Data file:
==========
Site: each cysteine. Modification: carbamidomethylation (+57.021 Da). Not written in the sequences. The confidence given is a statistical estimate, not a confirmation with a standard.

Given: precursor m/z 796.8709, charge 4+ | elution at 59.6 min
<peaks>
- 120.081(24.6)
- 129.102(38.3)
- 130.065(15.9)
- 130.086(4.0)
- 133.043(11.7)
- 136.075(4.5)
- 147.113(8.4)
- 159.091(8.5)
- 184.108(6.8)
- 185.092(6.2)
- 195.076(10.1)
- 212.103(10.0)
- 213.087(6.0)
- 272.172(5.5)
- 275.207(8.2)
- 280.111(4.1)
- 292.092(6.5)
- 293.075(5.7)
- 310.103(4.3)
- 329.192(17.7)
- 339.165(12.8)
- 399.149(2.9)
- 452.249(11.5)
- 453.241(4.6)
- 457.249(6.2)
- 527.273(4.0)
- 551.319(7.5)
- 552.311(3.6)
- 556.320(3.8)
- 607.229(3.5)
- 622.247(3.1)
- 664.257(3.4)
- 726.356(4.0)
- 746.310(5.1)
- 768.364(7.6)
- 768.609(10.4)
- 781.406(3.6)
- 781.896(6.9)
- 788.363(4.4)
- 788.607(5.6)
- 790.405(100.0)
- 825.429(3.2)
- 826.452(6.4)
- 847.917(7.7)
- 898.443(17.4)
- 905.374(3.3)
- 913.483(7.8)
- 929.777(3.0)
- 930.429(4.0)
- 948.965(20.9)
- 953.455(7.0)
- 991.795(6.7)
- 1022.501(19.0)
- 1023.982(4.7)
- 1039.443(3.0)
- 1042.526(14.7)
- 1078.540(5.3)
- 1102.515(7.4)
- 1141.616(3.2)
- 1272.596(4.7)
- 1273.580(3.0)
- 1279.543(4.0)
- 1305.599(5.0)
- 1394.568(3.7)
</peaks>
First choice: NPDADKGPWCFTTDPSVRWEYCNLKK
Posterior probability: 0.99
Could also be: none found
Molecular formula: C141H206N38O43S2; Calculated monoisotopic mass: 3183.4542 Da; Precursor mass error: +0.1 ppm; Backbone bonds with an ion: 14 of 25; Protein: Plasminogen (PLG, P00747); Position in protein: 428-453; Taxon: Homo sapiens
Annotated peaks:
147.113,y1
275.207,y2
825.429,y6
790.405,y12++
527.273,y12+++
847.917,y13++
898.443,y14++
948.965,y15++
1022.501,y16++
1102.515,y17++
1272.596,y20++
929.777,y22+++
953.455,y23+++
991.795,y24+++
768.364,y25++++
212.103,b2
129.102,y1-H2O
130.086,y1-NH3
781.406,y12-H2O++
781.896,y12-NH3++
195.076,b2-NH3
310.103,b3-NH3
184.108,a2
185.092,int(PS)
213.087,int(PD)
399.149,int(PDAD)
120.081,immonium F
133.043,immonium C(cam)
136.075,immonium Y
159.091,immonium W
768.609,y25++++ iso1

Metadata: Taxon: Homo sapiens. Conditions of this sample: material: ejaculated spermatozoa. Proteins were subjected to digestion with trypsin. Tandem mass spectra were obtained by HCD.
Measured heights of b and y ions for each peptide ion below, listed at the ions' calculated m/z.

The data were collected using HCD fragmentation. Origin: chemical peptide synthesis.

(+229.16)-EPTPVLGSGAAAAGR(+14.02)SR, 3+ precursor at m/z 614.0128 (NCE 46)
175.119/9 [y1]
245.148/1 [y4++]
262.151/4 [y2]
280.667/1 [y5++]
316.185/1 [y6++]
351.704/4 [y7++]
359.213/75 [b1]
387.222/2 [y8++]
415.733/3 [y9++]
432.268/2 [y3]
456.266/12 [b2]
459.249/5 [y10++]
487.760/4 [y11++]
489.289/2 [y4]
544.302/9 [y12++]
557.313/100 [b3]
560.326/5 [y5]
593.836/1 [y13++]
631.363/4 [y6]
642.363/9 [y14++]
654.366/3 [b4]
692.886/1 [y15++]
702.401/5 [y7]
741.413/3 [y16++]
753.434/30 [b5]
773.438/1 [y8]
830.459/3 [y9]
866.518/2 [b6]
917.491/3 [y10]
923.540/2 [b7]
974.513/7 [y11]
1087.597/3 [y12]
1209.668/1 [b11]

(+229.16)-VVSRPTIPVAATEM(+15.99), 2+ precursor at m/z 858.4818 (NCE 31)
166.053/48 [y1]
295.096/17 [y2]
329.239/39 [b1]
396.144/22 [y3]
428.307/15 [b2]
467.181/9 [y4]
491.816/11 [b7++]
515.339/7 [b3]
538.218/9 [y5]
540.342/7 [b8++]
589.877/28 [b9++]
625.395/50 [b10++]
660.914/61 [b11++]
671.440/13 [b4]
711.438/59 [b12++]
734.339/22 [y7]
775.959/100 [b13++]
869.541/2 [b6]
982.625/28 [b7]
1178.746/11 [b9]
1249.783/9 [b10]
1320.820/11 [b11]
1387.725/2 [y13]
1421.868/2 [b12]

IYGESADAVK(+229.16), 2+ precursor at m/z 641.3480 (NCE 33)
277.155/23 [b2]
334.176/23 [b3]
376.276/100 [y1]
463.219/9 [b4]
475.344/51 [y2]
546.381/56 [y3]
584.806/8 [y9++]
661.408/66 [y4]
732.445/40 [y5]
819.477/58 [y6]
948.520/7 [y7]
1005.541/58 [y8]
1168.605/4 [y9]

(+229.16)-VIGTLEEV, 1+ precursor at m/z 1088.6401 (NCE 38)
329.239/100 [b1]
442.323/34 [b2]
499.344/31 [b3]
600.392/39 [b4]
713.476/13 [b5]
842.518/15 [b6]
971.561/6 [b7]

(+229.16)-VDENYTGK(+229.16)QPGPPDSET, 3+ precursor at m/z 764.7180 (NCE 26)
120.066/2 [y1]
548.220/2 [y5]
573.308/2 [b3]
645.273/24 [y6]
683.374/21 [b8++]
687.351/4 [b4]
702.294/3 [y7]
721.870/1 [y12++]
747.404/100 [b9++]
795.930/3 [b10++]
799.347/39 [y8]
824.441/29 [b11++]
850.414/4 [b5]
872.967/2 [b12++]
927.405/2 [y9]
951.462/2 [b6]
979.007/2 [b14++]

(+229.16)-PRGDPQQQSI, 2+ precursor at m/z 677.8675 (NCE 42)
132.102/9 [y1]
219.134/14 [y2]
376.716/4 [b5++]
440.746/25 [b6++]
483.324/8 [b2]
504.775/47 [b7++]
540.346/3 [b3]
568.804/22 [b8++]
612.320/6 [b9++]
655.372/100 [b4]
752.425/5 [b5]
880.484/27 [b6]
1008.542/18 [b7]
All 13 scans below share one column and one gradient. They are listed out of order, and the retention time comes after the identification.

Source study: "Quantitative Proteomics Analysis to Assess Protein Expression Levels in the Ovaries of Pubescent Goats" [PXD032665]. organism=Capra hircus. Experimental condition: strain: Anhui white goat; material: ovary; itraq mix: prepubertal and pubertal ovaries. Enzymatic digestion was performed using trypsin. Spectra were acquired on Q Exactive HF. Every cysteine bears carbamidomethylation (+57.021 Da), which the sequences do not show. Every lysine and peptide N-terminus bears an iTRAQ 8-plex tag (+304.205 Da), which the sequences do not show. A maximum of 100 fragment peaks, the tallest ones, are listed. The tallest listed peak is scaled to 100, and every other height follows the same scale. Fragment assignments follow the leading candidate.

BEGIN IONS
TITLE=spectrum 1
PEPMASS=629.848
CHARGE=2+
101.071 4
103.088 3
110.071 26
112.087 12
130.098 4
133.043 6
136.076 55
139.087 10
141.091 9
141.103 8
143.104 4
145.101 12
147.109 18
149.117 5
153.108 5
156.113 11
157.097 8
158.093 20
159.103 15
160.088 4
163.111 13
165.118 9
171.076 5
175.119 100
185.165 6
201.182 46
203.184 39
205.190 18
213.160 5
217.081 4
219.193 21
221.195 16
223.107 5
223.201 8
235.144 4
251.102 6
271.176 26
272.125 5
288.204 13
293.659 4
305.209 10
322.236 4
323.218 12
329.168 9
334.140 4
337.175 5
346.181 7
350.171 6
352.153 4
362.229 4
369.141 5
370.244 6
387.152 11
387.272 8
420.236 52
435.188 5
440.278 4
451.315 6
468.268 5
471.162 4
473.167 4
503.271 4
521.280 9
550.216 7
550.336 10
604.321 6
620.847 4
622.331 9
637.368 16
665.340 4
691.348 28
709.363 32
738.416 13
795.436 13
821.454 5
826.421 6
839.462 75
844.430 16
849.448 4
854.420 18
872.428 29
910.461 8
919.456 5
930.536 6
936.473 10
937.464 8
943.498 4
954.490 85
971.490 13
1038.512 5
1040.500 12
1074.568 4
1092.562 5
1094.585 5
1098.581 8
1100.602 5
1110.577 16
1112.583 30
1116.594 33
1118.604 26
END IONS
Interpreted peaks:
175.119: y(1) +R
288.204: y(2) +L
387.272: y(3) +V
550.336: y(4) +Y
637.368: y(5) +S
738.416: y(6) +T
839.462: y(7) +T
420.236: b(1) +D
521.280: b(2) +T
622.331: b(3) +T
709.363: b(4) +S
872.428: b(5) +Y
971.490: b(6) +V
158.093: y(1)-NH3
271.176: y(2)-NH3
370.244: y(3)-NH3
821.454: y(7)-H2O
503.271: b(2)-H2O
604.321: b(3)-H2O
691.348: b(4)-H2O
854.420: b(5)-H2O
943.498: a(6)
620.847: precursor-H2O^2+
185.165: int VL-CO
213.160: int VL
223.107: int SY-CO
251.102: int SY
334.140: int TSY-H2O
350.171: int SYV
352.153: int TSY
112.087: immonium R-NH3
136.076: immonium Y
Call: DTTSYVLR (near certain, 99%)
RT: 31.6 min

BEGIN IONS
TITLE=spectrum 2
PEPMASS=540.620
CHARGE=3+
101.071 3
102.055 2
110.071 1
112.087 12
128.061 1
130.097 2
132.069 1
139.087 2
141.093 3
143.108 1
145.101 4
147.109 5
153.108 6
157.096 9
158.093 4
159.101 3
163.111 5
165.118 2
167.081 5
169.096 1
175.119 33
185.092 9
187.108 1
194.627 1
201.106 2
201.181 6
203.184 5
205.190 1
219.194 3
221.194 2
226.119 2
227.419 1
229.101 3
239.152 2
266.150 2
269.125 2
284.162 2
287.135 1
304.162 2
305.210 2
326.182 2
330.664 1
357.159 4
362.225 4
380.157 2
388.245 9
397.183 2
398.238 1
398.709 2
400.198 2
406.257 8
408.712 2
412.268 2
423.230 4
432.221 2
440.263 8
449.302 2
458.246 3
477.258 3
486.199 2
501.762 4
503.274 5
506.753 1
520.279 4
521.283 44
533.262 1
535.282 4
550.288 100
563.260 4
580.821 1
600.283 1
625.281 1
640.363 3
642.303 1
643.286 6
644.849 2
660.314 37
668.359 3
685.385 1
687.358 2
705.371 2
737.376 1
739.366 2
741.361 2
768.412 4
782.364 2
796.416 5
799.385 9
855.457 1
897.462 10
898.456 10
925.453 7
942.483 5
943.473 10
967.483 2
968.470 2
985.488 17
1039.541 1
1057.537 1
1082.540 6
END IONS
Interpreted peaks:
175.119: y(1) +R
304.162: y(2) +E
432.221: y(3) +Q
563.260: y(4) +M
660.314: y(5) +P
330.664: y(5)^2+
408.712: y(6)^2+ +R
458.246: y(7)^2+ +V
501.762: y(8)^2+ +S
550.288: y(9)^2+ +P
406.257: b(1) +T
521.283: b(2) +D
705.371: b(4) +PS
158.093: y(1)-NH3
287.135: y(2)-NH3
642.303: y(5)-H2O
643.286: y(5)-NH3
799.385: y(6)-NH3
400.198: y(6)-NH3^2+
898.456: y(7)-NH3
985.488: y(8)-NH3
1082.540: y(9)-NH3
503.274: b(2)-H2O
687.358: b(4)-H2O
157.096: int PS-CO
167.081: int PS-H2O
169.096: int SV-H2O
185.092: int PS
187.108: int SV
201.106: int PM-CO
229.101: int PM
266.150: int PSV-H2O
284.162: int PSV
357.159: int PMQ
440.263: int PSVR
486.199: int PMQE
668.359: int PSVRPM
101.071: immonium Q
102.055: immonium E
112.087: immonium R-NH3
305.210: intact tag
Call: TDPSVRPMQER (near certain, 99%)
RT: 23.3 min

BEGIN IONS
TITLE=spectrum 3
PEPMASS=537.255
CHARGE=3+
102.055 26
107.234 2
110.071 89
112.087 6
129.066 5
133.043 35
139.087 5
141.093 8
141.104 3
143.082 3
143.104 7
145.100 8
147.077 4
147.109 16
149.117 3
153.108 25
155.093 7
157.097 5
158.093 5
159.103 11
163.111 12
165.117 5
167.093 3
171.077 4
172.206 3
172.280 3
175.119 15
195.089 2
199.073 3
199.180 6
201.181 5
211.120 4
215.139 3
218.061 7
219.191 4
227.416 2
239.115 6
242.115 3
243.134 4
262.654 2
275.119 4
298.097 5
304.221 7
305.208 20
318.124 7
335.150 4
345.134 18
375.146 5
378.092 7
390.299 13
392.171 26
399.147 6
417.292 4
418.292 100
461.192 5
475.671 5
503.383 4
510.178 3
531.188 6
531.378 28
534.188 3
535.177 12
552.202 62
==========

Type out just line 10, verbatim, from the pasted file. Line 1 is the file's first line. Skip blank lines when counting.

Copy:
- 147.113(8.4)